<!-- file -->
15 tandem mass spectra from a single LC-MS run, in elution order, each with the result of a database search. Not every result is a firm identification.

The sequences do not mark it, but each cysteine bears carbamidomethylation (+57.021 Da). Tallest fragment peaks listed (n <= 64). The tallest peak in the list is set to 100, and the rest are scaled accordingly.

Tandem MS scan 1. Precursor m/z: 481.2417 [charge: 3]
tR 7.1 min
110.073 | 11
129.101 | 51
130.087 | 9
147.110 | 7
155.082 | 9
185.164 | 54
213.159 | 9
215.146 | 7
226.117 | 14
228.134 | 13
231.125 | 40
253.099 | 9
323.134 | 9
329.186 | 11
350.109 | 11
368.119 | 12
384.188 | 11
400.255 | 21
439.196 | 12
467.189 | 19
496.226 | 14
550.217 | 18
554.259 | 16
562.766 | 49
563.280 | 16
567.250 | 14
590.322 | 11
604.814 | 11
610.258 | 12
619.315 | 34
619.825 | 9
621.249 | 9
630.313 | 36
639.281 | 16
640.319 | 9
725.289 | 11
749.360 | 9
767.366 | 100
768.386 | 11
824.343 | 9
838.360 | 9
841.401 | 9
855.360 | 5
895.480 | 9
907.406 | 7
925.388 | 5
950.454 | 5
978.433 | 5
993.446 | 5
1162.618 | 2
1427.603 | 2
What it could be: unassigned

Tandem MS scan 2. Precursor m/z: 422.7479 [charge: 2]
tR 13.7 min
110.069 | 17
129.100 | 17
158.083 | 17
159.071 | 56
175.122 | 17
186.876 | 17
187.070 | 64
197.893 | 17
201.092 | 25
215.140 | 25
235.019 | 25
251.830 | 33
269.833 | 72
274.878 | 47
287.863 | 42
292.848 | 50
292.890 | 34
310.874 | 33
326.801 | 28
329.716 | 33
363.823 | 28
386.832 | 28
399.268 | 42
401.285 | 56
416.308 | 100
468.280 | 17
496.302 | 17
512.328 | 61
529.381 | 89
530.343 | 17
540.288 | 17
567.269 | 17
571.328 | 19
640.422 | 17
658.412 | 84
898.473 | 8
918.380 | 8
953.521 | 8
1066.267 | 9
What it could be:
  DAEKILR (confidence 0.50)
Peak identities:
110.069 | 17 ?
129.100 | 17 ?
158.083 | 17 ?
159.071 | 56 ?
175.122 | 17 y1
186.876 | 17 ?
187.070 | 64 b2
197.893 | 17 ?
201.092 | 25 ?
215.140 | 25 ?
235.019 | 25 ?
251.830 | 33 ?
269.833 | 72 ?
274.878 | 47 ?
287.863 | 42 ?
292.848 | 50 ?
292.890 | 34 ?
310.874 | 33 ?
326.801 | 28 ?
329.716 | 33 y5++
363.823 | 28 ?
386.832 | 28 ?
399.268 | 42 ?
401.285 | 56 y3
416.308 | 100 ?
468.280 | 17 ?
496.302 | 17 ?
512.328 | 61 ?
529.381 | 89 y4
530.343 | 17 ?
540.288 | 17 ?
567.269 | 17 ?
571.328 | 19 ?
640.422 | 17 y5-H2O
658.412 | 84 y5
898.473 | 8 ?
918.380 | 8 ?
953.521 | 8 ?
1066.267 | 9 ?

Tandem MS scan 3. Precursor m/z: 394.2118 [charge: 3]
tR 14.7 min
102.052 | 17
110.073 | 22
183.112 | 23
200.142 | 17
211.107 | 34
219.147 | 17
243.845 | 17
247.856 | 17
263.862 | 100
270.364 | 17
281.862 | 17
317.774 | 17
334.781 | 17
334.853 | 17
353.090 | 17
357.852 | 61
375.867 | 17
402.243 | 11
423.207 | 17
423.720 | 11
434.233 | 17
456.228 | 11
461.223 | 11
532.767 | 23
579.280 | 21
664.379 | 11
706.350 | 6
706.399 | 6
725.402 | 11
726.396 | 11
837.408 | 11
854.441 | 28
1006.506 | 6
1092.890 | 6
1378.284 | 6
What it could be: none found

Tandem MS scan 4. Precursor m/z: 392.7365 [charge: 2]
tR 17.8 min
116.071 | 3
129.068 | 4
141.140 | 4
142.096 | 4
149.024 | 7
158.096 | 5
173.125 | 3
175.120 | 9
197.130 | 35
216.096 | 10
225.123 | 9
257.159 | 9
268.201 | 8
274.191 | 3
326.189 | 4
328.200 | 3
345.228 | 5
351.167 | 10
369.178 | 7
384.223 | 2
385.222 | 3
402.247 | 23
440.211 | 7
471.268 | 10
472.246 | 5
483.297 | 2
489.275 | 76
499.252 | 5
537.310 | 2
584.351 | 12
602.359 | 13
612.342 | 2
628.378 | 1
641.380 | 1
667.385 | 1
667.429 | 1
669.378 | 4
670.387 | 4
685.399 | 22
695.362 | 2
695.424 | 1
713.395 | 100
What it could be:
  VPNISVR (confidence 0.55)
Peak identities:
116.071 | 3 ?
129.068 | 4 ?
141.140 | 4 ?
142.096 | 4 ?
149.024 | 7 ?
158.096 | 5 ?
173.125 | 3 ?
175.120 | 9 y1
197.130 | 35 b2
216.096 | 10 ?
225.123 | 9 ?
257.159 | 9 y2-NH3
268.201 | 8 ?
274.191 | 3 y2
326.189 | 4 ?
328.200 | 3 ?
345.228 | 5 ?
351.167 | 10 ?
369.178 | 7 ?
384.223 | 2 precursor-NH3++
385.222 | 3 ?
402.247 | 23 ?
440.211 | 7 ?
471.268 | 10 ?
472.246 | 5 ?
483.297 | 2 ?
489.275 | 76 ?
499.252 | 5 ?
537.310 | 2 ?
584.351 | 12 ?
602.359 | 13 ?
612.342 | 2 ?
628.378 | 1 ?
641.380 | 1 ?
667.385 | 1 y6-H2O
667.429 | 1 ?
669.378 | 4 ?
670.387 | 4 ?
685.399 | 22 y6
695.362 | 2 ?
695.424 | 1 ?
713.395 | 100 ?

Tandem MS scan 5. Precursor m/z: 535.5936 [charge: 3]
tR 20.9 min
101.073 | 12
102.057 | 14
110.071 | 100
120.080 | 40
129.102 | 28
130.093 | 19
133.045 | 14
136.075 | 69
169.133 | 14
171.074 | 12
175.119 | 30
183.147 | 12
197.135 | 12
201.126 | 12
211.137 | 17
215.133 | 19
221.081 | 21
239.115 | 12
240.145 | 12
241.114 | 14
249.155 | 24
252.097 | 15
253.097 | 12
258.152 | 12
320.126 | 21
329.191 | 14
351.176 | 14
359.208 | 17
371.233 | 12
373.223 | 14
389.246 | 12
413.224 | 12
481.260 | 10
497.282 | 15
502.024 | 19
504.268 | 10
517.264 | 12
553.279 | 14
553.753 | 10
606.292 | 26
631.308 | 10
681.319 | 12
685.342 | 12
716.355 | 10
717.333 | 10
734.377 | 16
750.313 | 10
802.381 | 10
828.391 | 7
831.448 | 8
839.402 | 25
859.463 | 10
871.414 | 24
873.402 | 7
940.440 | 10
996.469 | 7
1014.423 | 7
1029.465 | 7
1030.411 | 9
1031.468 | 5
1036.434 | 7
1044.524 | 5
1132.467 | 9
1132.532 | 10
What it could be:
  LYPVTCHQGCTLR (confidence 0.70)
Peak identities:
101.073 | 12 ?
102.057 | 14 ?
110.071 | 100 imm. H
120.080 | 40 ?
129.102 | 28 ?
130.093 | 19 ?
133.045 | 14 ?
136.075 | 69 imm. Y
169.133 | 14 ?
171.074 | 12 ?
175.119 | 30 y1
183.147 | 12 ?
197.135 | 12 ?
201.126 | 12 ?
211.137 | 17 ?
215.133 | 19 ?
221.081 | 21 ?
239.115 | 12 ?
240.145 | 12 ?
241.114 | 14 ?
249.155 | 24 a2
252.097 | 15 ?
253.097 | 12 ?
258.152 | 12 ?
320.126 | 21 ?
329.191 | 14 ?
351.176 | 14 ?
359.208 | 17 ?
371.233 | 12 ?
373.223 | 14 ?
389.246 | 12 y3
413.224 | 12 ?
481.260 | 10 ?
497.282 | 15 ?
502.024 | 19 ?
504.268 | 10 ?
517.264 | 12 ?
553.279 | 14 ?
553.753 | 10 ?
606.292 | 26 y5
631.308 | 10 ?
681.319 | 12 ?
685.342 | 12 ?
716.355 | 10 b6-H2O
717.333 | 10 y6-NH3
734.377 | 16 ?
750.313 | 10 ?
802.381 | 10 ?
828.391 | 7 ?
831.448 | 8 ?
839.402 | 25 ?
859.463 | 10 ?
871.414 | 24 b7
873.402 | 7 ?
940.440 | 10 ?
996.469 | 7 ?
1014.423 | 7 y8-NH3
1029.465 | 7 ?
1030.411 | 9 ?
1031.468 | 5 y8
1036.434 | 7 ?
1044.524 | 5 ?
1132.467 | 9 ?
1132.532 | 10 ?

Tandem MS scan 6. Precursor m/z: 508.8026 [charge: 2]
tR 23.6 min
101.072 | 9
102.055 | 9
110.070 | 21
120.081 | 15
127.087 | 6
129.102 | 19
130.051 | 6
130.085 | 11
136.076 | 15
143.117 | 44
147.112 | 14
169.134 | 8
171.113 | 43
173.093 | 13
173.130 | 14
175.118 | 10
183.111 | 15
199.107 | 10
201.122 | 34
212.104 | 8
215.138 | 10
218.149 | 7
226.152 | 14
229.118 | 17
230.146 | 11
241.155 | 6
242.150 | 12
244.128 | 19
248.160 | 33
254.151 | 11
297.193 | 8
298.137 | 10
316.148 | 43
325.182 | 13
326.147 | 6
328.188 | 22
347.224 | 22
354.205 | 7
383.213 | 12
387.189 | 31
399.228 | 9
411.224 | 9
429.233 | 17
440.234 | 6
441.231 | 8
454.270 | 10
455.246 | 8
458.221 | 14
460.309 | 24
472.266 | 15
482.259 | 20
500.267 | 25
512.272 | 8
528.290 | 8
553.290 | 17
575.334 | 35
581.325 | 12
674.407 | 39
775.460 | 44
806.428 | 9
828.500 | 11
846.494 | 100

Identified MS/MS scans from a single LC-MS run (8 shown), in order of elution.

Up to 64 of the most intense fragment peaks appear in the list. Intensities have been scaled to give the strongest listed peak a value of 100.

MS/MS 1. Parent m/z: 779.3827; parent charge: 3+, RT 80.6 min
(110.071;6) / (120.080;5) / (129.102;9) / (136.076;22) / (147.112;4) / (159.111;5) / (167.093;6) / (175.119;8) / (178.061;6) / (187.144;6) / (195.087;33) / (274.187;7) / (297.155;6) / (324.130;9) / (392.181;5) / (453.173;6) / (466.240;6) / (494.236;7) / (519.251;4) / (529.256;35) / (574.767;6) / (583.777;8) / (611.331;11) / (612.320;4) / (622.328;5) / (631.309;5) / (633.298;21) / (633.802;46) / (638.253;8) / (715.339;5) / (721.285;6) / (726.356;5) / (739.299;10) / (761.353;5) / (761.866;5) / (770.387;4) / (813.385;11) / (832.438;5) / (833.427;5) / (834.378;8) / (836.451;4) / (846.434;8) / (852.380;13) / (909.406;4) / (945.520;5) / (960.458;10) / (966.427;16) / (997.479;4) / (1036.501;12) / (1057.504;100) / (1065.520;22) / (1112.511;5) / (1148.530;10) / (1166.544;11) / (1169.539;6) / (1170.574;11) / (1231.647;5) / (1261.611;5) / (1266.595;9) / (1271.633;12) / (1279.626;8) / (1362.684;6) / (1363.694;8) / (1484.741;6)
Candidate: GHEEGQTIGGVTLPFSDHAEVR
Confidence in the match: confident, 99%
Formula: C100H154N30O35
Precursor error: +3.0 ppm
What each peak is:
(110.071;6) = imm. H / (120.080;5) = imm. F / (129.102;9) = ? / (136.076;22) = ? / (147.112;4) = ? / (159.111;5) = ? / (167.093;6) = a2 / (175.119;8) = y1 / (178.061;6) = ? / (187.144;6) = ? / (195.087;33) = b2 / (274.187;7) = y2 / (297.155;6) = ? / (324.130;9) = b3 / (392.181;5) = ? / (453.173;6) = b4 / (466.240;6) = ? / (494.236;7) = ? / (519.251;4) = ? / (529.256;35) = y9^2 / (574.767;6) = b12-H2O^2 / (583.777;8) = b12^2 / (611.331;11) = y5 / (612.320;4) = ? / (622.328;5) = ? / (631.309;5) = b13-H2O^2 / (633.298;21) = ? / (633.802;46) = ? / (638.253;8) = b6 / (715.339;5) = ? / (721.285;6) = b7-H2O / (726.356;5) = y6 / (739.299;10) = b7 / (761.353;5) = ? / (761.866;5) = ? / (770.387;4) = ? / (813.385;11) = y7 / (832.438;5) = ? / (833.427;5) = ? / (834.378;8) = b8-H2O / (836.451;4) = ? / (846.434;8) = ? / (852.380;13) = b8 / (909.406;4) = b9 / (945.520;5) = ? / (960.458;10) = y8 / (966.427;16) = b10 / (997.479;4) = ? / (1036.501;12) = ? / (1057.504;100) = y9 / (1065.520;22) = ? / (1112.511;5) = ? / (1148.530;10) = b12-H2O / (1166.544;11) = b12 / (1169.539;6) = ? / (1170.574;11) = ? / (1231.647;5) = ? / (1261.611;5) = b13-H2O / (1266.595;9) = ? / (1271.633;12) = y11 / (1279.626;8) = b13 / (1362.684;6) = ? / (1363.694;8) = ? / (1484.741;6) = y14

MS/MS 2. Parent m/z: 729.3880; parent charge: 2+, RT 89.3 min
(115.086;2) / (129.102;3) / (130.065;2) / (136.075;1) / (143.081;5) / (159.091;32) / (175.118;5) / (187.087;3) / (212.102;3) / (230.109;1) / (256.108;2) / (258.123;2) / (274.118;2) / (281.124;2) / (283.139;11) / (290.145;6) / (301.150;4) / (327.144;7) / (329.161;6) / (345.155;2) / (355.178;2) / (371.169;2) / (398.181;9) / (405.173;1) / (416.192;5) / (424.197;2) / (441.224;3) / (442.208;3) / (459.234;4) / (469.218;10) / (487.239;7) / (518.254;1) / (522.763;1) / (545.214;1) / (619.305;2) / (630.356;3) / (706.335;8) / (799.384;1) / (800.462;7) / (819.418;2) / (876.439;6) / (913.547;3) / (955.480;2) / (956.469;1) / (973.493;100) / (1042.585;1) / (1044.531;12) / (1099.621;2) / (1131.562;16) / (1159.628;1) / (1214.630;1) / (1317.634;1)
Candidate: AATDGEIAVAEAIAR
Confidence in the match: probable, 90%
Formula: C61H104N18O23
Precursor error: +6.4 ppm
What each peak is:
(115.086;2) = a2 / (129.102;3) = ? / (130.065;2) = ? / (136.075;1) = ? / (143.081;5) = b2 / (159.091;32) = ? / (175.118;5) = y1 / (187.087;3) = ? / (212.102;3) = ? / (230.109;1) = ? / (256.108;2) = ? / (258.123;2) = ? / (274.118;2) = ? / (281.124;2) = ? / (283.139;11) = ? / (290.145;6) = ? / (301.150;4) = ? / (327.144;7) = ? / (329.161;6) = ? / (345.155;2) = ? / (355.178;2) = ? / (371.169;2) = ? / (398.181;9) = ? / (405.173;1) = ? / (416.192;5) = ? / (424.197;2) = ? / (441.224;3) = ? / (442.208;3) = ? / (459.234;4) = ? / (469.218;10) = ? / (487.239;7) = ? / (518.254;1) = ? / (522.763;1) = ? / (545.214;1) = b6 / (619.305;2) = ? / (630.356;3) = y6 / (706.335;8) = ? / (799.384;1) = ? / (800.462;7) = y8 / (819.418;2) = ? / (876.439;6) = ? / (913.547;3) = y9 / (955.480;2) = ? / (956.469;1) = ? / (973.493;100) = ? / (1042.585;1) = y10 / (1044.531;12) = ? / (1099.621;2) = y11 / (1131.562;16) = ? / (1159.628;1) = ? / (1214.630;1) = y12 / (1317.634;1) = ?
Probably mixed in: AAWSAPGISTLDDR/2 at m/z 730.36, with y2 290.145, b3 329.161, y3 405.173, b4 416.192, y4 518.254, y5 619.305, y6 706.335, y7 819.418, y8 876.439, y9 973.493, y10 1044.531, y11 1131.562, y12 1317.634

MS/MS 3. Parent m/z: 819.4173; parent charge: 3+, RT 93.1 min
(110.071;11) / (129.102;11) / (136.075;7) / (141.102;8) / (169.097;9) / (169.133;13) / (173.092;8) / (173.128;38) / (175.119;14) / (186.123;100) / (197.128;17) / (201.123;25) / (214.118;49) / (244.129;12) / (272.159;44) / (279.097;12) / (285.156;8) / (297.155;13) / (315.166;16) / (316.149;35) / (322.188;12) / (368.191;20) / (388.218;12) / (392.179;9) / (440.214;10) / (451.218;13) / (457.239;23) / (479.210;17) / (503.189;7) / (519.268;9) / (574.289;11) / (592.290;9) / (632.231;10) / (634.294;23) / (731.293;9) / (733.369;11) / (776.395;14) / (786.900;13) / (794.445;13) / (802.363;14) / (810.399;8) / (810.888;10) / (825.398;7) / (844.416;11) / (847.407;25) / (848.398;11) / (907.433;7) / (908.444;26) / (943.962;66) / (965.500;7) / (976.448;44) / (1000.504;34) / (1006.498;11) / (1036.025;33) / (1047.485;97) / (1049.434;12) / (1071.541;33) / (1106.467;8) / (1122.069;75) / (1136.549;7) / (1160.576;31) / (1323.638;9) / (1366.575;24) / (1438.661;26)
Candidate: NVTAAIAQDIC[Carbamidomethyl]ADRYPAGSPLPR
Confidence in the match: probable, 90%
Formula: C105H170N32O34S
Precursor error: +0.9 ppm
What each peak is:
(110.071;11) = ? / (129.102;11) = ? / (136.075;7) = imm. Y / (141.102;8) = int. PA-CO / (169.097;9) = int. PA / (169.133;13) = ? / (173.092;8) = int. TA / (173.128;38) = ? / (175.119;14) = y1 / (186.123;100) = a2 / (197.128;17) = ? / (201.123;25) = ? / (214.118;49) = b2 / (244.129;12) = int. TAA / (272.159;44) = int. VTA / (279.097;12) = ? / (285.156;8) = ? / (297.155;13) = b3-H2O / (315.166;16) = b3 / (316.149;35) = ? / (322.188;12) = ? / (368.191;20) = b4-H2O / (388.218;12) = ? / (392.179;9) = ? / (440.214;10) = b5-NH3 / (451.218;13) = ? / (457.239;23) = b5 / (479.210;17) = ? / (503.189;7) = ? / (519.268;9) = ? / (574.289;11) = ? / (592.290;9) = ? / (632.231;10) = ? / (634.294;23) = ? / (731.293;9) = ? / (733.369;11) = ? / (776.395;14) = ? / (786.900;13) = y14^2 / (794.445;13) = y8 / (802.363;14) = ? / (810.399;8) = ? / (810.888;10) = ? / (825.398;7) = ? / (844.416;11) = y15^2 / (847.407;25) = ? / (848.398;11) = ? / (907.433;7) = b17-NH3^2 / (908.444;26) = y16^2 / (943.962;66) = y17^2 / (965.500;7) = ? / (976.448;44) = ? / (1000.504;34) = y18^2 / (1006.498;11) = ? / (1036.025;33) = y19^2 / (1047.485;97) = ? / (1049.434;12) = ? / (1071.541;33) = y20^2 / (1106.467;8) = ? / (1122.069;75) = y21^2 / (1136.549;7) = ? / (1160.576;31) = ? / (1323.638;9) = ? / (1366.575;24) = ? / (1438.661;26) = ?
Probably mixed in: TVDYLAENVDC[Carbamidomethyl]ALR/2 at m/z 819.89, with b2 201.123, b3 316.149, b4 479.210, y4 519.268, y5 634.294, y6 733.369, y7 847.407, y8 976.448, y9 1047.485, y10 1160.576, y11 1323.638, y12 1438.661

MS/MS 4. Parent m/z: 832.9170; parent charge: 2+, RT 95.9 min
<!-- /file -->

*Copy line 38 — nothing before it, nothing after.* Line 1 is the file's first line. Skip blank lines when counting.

639.281 | 16